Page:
In the workers’ compensation setting, treatment for brain injuries is particularly problematic because employer’s insurers do not readily refer injured workers to the necessary specialists and these injuries are under-diagnosed and poorly treated. Fortunately, publicity about brain injuries in famous athletes and service members returning from combat zones has increased overall awareness of brain injuries and sparked interest in addressing them more effectively.
At TCNF, we have represented clients suffering from nearly every type of brain injury. Our trial attorneys bring years of knowledge to each case, and we're often called on by other Oregon injury attorneys to help them prove fault and/or to help them understand the causal relationship between the event and the brain injury. We have presented brain injury case to juries and received generous verdicts. We have helped clients recover money, and we've worked with clients that have suffered brain injuries as a result of many strange and common causes alike. Here are a few cases we've helped settle:
- The delayed diagnosis of a grocery store worker after she hit her head on a freezer door at work.
- Brain bleeding caused by an infant’s premature birth due to doctor’s surgical error while treating his mother.
- TBI as a result of a helmeted cyclist struck on the head by a piece of plywood that fell from a truck.
- MTBI (concussion) caused by the impact of a rear-end vehicle collision (their third head strike).
- Concussion in a pedestrian who struck her head on the pavement after being hit by a car.
These are just a few examples, for a more comprehensive list please see our Representative Cases.
Types of Brain Injuries
There are many different kinds of brain injury, and each has its own unique problems. Mild traumatic brain injury (MTBI) or concussion and traumatic brain injury (TBI) both can cause dizziness, word finding problems, light or sound sensitivity, or interference with executive function.
Hematomas is a common result of traumatic brain injuries. It occurs when there is visible bleeding that sits on the brain. Depending on where the blood is located, it might be called epidural or subdural, and both are serious. Because, in hematomas of both kinds, a pocket of blood compresses the brain, which will cause further damage unless the pressure is removed, which often required surgery.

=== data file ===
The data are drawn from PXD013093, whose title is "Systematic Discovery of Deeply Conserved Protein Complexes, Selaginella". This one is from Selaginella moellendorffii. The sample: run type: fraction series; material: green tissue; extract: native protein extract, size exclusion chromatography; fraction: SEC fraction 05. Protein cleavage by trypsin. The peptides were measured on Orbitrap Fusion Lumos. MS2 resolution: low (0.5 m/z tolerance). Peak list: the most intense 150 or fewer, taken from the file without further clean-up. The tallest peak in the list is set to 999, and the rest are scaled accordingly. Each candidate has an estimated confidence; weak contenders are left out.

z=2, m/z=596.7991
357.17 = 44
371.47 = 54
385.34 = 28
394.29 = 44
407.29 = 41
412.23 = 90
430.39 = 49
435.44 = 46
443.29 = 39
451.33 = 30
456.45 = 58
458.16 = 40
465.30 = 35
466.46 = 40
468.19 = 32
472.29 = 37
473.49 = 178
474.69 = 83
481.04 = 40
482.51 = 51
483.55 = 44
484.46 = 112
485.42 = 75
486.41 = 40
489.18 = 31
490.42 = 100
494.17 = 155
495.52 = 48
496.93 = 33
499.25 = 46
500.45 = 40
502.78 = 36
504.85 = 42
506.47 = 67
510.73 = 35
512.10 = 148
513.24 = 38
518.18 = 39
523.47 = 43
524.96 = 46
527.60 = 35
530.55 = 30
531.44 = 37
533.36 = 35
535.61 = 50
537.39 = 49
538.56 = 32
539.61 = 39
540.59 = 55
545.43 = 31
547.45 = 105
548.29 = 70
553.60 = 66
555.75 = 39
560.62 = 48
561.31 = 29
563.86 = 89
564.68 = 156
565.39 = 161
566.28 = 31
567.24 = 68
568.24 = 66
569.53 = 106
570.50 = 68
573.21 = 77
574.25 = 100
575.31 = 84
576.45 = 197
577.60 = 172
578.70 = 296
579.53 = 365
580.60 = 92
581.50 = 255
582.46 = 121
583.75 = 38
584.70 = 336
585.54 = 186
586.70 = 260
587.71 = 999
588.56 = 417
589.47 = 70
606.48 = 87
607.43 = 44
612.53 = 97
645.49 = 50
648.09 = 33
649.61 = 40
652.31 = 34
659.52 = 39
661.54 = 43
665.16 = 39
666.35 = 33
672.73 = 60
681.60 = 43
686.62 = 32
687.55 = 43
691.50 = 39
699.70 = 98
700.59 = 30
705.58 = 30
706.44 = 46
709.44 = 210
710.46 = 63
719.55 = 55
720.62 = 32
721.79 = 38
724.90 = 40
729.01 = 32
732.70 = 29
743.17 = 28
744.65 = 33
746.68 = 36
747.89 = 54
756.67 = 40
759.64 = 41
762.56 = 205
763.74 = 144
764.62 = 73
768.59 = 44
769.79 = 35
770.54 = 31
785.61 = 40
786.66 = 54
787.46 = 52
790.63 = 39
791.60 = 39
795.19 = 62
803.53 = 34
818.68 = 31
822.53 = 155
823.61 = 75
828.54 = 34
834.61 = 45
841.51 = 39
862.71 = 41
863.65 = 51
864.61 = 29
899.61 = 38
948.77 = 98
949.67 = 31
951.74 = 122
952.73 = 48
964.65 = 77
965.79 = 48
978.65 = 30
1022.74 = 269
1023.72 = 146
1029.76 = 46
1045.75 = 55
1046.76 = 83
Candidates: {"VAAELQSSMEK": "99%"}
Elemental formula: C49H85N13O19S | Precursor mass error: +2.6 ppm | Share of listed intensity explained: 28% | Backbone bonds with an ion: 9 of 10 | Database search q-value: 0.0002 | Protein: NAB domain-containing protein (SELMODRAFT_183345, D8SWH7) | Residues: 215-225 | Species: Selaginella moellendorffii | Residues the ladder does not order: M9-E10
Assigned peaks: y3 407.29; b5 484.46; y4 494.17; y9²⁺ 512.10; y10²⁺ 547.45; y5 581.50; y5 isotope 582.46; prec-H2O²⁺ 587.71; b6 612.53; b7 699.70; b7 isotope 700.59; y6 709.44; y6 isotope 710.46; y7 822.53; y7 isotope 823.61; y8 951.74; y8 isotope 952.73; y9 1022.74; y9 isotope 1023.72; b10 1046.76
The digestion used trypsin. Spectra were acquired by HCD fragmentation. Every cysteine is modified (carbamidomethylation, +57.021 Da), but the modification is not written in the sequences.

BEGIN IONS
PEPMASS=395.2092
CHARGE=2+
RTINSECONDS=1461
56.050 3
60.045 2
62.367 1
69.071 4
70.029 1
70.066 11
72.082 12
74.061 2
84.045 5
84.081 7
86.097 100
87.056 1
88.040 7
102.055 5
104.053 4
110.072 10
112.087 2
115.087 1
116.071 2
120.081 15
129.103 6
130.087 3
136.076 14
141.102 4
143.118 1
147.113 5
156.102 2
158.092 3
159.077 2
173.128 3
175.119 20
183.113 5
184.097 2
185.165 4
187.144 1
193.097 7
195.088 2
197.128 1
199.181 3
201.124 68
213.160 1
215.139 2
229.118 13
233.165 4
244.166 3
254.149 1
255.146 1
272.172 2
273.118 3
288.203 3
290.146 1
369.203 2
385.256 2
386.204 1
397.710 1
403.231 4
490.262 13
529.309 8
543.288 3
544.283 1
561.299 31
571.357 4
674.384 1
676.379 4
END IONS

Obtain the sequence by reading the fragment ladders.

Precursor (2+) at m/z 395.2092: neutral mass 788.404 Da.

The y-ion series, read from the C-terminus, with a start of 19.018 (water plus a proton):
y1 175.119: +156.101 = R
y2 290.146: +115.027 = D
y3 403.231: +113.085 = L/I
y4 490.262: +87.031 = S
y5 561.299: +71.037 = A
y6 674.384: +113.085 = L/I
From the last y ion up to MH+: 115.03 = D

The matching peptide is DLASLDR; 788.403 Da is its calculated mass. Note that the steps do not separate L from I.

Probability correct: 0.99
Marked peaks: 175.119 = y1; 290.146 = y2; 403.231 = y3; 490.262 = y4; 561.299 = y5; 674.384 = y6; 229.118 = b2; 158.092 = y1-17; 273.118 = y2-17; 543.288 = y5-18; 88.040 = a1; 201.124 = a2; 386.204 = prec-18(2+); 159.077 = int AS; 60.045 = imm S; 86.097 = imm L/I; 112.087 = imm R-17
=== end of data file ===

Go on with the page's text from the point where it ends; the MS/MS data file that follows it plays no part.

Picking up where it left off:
Other bleeds, or hemorrhages, including subarachnoid hemorrhages, are caused by aneurysms sometimes caused by an impact to the head.
Diagnosing Brain Injuries
Brain injuries can be difficult to diagnose. Sometimes they are subtle and not noticed until after more acute injuries (like, an obvious fracture or dislocation) are resolved. The symptoms may be profound or more subtle; an injured person may not recognize them right away, report them immediately, and doctors may be slow to diagnose them. But they can occur even when there is no loss of consciousness.
In other brain injuries, the symptoms are more pronounced or noticeable; these include a severe headache, rigidity of neck muscles, nausea, vomiting and an altered level of consciousness.
Doctors use CAT scans and MRIs to look for bleeding in the brain, however, and because te brain tissue is damaged at the cellular level, TBIs and MTBIs don’t produce any abnormalities visible on CT or MRI. Therefore, doctors rely on patients’ symptoms to diagnose these often debilitating injuries. The failure of mild TBI to appear on either MRI or CT results in the condition often being underdiagnosed and/or untreated completely.
While more pronounced symptoms can mean a more serious brain injury--even in situations where the initial symptoms are not dramatic--the injury can be quite serious and cause disability. When recovery from a brain injury is not possible, causing permanent disability, a claim for Social Security Disability may be appropriate. Our SSD specialists routinely assist in obtaining benefits for people whose brain injury prevents them from gainful employment.